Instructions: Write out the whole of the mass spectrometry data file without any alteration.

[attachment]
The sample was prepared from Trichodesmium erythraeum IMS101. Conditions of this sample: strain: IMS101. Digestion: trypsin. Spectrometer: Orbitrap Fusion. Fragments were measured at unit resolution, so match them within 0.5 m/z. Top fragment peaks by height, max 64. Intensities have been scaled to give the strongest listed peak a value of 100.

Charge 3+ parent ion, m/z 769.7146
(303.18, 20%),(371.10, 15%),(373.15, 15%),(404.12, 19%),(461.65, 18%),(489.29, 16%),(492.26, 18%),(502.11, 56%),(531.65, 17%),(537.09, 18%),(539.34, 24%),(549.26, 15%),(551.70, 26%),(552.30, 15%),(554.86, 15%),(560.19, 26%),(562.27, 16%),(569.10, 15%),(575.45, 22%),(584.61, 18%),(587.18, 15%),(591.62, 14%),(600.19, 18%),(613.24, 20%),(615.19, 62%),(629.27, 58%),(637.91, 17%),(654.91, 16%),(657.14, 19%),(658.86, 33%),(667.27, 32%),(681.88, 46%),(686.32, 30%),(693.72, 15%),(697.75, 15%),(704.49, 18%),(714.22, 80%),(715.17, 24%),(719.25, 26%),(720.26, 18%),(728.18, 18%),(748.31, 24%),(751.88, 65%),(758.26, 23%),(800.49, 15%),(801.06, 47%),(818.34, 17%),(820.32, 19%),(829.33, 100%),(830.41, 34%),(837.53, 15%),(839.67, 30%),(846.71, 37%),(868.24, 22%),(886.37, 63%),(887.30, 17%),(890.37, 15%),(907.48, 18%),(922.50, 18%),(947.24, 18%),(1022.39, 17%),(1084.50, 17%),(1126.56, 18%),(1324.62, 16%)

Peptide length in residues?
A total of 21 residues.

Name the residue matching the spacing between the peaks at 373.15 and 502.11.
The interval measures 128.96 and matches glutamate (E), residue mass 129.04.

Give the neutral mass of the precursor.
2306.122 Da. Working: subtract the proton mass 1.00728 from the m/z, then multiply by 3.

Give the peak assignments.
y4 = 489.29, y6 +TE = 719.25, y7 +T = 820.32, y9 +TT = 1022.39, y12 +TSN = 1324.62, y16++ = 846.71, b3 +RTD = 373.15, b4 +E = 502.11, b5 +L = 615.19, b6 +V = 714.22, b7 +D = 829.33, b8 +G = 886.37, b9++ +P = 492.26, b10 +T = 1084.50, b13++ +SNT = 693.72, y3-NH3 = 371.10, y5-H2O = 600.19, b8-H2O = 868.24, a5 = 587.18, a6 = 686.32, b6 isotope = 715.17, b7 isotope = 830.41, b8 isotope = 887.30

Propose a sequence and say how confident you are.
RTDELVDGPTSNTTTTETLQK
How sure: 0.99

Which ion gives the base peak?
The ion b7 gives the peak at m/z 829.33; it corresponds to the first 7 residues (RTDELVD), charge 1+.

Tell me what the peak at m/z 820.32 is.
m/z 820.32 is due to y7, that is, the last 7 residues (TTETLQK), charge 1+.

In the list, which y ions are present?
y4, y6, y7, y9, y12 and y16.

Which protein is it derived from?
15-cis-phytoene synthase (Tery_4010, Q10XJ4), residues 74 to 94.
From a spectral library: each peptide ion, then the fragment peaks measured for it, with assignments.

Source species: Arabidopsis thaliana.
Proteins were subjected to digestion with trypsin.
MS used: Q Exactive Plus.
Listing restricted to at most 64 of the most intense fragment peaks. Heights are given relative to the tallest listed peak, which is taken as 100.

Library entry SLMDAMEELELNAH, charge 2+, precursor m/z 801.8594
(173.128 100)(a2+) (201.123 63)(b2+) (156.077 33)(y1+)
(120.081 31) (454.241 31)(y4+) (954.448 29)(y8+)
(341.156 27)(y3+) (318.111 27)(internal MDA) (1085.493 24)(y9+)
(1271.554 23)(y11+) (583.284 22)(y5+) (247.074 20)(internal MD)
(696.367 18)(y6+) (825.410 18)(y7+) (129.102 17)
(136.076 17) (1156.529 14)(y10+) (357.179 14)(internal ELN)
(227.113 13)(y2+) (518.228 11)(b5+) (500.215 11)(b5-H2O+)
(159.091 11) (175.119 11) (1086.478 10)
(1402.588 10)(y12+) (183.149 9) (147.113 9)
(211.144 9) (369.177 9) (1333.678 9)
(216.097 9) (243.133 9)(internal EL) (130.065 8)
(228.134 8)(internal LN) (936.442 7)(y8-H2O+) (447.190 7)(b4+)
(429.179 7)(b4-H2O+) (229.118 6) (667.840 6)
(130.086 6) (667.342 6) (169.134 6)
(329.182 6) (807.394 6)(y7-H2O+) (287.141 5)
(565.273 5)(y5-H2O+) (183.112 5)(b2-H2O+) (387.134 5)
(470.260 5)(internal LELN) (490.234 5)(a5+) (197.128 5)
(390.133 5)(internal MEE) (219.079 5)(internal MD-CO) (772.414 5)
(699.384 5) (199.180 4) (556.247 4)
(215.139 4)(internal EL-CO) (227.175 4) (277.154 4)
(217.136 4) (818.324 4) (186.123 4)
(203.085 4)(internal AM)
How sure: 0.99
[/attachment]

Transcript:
The sample was prepared from Trichodesmium erythraeum IMS101. Conditions of this sample: strain: IMS101. Digestion: trypsin. Spectrometer: Orbitrap Fusion. Fragments were measured at unit resolution, so match them within 0.5 m/z. Top fragment peaks by height, max 64. Intensities have been scaled to give the strongest listed peak a value of 100.

Charge 3+ parent ion, m/z 769.7146
(303.18, 20%),(371.10, 15%),(373.15, 15%),(404.12, 19%),(461.65, 18%),(489.29, 16%),(492.26, 18%),(502.11, 56%),(531.65, 17%),(537.09, 18%),(539.34, 24%),(549.26, 15%),(551.70, 26%),(552.30, 15%),(554.86, 15%),(560.19, 26%),(562.27, 16%),(569.10, 15%),(575.45, 22%),(584.61, 18%),(587.18, 15%),(591.62, 14%),(600.19, 18%),(613.24, 20%),(615.19, 62%),(629.27, 58%),(637.91, 17%),(654.91, 16%),(657.14, 19%),(658.86, 33%),(667.27, 32%),(681.88, 46%),(686.32, 30%),(693.72, 15%),(697.75, 15%),(704.49, 18%),(714.22, 80%),(715.17, 24%),(719.25, 26%),(720.26, 18%),(728.18, 18%),(748.31, 24%),(751.88, 65%),(758.26, 23%),(800.49, 15%),(801.06, 47%),(818.34, 17%),(820.32, 19%),(829.33, 100%),(830.41, 34%),(837.53, 15%),(839.67, 30%),(846.71, 37%),(868.24, 22%),(886.37, 63%),(887.30, 17%),(890.37, 15%),(907.48, 18%),(922.50, 18%),(947.24, 18%),(1022.39, 17%),(1084.50, 17%),(1126.56, 18%),(1324.62, 16%)

Peptide length in residues?
A total of 21 residues.

Name the residue matching the spacing between the peaks at 373.15 and 502.11.
The interval measures 128.96 and matches glutamate (E), residue mass 129.04.

Give the neutral mass of the precursor.
2306.122 Da. Working: subtract the proton mass 1.00728 from the m/z, then multiply by 3.

Give the peak assignments.
y4 = 489.29, y6 +TE = 719.25, y7 +T = 820.32, y9 +TT = 1022.39, y12 +TSN = 1324.62, y16++ = 846.71, b3 +RTD = 373.15, b4 +E = 502.11, b5 +L = 615.19, b6 +V = 714.22, b7 +D = 829.33, b8 +G = 886.37, b9++ +P = 492.26, b10 +T = 1084.50, b13++ +SNT = 693.72, y3-NH3 = 371.10, y5-H2O = 600.19, b8-H2O = 868.24, a5 = 587.18, a6 = 686.32, b6 isotope = 715.17, b7 isotope = 830.41, b8 isotope = 887.30

Propose a sequence and say how confident you are.
RTDELVDGPTSNTTTTETLQK
How sure: 0.99

Which ion gives the base peak?
The ion b7 gives the peak at m/z 829.33; it corresponds to the first 7 residues (RTDELVD), charge 1+.

Tell me what the peak at m/z 820.32 is.
m/z 820.32 is due to y7, that is, the last 7 residues (TTETLQK), charge 1+.

In the list, which y ions are present?
y4, y6, y7, y9, y12 and y16.

Which protein is it derived from?
15-cis-phytoene synthase (Tery_4010, Q10XJ4), residues 74 to 94.
From a spectral library: each peptide ion, then the fragment peaks measured for it, with assignments.

Source species: Arabidopsis thaliana.
Proteins were subjected to digestion with trypsin.
MS used: Q Exactive Plus.
Listing restricted to at most 64 of the most intense fragment peaks. Heights are given relative to the tallest listed peak, which is taken as 100.

Library entry SLMDAMEELELNAH, charge 2+, precursor m/z 801.8594
(173.128 100)(a2+) (201.123 63)(b2+) (156.077 33)(y1+)
(120.081 31) (454.241 31)(y4+) (954.448 29)(y8+)
(341.156 27)(y3+) (318.111 27)(internal MDA) (1085.493 24)(y9+)
(1271.554 23)(y11+) (583.284 22)(y5+) (247.074 20)(internal MD)
(696.367 18)(y6+) (825.410 18)(y7+) (129.102 17)
(136.076 17) (1156.529 14)(y10+) (357.179 14)(internal ELN)
(227.113 13)(y2+) (518.228 11)(b5+) (500.215 11)(b5-H2O+)
(159.091 11) (175.119 11) (1086.478 10)
(1402.588 10)(y12+) (183.149 9) (147.113 9)
(211.144 9) (369.177 9) (1333.678 9)
(216.097 9) (243.133 9)(internal EL) (130.065 8)
(228.134 8)(internal LN) (936.442 7)(y8-H2O+) (447.190 7)(b4+)
(429.179 7)(b4-H2O+) (229.118 6) (667.840 6)
(130.086 6) (667.342 6) (169.134 6)
(329.182 6) (807.394 6)(y7-H2O+) (287.141 5)
(565.273 5)(y5-H2O+) (183.112 5)(b2-H2O+) (387.134 5)
(470.260 5)(internal LELN) (490.234 5)(a5+) (197.128 5)
(390.133 5)(internal MEE) (219.079 5)(internal MD-CO) (772.414 5)
(699.384 5) (199.180 4) (556.247 4)
(215.139 4)(internal EL-CO) (227.175 4) (277.154 4)
(217.136 4) (818.324 4) (186.123 4)
(203.085 4)(internal AM)
How sure: 0.99